STEM students take the lead in the classroom
Ian Mason covers everything from inverse equations to the radical root theorem for a class of 25 undergraduates every Wednesday. In a small classroom in the Natural Sciences building on UofL’s Belknap campus, Mason helps students work through complicated problems and shows them new ways to think about an often difficult subject.
“I’ve always approached math as a puzzle, rather than a chore,” he said. “I enjoy the subject, and that’s what keeps me engaged.”
Mason doesn’t have a Ph.D., a Master’s degree, or even a Bachelor’s degree, but he is able to teach his peers College Algebra through the STEM Undergraduate Teaching Assistant (UTA) program. That program is part of the Partnership for Retention Improvement in Mathematics, Engineering, and Science (PRIMES). This project unites faculty from the College of Arts & Sciences, the Speed School of Engineering, and the College of Education and Human Development in tackling the hurdles students face in undergraduate STEM programs.
I have always been a strong proponent of the idea that you don’t truly know something until you can teach it.
PRIMES is in year five of a two-million-dollar, five-year National Science Foundation grant. The first cohort of UTAs included 48 students; now in the eighth cohort, there are 98 students across eight disciplines participating as UTAs. Research led by Dr. Christine Rich (Chemistry), a principal investigator for the PRIMES project, shows that students whose classes used UTAs had higher exam scores and were three times more likely to enroll in the next level course.
“We never dreamed how much this experience would build the student’s self-confidence and STEM identity,” Dr. Rich said.
In A&S, the Chemistry, Geosciences & Geography, Mathematics, and Physics & Astronomy departments recruit undergraduates for placement in the foundational courses for each department. UTAs have been used as laboratory TAs, as instructors in recitation or supplemental instruction sections, or as classroom assistants during the normal course time.
“Not only am I helping my peers – I’m helping myself,” Mason said. “I’m gaining communication and critical thinking skills, and I’m seeing the material in new ways and reaffirming what I have learned.”
Before the semester begins, students chosen to work as UTAs attend a 2-day workshop developed by Dr. Tom Tretter, from the College of Education and Human Development. PRIMES faculty from all 8 participating departments collaborate on leading workshop activities. UTAs learn basic teaching concepts, and also attend five seminars throughout the semester not only to help support them as they work with their students, but also to help reinforce the pedagogical concepts introduced during the workshop. Dr. Tretter synthesized teaching and learning research into four themes – skillful questioning, metacognition, mental models, and formative assessment techniques – to guide the UTAs as instructors during the semester.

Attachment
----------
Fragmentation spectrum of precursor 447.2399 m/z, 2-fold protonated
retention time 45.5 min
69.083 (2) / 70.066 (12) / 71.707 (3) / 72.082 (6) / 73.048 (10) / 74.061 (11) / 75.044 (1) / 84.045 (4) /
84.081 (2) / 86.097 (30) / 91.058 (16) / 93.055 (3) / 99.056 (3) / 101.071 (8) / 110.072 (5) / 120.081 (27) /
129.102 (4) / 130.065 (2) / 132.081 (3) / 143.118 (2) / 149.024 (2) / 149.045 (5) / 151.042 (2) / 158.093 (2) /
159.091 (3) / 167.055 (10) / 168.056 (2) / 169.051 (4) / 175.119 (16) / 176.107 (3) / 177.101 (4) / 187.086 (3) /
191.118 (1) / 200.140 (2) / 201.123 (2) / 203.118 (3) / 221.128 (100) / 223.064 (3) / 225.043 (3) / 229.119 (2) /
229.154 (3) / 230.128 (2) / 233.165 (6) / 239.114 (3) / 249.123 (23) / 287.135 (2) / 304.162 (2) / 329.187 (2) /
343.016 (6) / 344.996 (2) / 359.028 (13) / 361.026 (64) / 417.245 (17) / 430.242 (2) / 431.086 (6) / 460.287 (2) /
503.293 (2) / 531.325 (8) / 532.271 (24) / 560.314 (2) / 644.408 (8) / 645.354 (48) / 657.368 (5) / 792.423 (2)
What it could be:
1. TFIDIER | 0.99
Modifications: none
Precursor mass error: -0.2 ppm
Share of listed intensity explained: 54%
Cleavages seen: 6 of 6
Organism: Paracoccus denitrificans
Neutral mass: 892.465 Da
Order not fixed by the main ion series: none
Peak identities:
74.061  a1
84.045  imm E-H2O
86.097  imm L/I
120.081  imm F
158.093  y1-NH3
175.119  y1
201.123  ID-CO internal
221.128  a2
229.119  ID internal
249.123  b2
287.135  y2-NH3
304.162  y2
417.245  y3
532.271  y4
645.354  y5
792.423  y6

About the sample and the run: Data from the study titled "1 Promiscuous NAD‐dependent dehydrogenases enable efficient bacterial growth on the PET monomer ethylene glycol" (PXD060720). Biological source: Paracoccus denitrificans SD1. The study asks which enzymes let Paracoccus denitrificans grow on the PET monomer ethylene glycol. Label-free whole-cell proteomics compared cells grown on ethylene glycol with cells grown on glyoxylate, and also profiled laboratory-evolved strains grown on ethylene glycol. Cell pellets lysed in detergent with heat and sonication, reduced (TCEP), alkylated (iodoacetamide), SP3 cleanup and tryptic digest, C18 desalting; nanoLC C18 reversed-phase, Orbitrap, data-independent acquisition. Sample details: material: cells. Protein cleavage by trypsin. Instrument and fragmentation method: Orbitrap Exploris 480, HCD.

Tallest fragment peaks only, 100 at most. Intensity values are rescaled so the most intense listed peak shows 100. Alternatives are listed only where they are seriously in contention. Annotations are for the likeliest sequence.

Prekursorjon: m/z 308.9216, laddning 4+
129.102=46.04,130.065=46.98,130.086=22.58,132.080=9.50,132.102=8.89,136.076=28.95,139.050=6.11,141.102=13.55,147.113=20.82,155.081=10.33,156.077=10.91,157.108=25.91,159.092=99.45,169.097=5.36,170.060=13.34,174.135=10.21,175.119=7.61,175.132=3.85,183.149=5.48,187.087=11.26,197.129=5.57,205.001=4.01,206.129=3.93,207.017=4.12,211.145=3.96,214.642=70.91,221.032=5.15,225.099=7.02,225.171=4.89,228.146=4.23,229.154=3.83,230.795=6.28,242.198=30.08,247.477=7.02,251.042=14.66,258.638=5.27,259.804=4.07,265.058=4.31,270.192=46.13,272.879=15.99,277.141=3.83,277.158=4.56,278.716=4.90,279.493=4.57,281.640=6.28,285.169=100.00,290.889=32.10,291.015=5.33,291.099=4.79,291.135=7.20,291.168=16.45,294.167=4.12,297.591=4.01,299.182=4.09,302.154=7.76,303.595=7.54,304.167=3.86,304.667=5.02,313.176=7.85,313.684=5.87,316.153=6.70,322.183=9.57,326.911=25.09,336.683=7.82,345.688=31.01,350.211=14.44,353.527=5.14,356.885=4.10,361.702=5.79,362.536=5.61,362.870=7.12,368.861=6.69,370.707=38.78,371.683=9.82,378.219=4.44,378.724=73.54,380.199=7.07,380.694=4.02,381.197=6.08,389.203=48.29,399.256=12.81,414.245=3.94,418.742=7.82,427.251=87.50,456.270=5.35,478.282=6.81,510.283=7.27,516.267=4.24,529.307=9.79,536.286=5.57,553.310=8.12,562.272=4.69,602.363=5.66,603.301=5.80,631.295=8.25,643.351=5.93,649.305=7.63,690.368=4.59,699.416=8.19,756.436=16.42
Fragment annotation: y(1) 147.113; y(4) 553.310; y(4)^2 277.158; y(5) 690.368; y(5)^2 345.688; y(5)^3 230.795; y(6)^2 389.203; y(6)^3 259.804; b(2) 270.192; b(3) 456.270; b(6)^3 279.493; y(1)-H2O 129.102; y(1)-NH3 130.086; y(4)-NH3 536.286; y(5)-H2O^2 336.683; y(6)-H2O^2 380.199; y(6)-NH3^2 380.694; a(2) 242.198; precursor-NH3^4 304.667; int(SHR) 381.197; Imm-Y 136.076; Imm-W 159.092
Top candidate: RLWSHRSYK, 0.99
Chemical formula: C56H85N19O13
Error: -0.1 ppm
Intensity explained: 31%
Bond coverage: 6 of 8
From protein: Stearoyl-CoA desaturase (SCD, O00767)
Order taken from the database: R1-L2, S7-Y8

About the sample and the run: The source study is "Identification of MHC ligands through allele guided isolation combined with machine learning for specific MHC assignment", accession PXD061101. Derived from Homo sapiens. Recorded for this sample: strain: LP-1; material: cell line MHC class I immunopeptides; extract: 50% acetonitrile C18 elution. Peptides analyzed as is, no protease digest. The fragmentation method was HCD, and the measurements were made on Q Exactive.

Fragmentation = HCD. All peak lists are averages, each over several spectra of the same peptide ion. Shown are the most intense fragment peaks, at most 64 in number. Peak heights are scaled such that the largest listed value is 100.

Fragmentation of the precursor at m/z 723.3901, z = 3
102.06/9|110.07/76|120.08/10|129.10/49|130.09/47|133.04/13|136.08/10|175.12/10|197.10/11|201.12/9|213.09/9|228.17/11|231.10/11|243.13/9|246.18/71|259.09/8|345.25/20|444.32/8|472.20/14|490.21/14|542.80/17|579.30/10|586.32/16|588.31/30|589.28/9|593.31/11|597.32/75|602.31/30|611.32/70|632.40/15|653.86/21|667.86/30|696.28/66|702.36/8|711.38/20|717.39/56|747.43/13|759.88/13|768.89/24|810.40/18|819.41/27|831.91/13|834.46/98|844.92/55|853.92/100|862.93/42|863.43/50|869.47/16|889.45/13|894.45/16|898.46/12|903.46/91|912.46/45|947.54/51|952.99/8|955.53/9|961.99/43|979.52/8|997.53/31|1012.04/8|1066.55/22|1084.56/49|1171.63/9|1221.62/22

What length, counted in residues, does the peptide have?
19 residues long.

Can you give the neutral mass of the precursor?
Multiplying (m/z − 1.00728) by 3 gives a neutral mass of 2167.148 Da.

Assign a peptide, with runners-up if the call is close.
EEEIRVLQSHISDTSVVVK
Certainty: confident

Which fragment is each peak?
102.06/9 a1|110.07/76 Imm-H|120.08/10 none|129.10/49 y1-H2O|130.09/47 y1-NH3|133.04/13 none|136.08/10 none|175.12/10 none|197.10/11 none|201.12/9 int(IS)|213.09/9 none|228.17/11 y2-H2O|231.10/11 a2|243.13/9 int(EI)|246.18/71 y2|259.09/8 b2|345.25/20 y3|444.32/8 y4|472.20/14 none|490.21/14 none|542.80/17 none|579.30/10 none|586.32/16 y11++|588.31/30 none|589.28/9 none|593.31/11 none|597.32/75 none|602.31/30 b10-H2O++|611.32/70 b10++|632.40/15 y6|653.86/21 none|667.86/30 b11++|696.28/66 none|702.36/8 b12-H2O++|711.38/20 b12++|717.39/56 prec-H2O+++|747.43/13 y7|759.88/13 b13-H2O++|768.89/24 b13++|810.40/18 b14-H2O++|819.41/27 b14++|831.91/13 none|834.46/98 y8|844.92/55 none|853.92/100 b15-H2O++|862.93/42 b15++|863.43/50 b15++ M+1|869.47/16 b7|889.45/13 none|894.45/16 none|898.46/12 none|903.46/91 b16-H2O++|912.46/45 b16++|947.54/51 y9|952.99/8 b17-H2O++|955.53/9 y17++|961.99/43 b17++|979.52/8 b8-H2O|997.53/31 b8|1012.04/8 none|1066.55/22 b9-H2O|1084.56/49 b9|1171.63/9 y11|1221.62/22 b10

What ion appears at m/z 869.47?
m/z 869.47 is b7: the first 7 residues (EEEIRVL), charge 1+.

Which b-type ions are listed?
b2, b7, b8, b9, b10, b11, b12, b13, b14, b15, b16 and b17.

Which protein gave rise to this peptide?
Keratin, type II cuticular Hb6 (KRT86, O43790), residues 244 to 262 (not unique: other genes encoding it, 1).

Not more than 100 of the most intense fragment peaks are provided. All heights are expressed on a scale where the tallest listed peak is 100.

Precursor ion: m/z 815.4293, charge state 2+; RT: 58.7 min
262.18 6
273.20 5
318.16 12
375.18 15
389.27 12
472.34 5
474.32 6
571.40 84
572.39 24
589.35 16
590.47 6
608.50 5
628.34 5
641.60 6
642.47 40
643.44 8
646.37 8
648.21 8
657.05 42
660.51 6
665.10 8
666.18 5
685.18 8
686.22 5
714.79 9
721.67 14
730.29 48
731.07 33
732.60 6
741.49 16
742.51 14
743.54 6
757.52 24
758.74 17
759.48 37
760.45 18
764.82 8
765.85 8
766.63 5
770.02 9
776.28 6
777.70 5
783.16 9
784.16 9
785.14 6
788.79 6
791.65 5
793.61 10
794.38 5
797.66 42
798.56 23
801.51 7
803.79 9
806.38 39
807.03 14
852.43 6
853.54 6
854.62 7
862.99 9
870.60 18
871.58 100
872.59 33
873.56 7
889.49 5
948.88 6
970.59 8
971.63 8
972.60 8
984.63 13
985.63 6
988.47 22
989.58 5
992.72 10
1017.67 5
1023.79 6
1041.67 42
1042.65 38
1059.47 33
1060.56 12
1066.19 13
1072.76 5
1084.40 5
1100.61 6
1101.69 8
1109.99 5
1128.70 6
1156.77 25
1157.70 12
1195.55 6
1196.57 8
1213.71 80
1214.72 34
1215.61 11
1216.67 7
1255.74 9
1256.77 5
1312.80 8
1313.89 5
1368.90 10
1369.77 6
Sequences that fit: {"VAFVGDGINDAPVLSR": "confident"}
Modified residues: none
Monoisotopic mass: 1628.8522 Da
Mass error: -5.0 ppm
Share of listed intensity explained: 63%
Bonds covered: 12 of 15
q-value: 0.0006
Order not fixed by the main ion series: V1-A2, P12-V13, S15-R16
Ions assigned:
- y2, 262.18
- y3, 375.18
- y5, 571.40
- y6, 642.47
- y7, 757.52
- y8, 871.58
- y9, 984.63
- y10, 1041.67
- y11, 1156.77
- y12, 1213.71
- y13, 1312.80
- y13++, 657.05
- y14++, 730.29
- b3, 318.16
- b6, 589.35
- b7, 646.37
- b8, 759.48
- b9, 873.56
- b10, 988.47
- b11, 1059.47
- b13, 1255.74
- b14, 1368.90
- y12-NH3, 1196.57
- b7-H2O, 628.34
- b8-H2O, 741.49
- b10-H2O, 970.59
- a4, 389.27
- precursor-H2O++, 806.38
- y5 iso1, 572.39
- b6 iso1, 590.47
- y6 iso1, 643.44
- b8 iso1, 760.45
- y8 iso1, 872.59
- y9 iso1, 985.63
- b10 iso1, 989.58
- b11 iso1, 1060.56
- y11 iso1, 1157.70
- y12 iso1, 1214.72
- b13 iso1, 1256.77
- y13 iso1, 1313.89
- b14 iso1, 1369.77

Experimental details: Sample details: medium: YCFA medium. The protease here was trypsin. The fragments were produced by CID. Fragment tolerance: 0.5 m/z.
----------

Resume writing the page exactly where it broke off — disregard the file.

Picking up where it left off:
“Most of us think we know what teaching is because we’ve been students,” Dr. Tretter said. “We are giving the UTAs the tools and support to be effective – to know how the science works, and know how they’re thinking and learning about it.”
Chemistry major Carmela Riposo leads an Organic Chemistry lab.
Carmela Riposo is certain that teaching organic chemistry was instrumental in gaining a better understanding of the subject. Working as a UTA allows her to review the topics and has served as a foundation for the leadership and communication skills she needs to attend medical school. Whether Riposo is leading an experiment on the acid-catalyzed hydration of norbornene or lecturing on the mechanism of the reaction, she is happy to serve as a mentor for students. And her work definitely requires that she maintains an in-depth understanding of the subject.
“Students come up with crazy questions that always keep you on your toes and that has really helped me flourish under high-pressure environments and certainly strengthened my leadership skills,” Riposa said. “Because we are similar in age and have been where they are only a few years ago, it seems they have an easier time asking questions, which ultimately improves their understanding of the material.
“I have always been a strong proponent of the idea that you don’t truly know something until you can teach it.”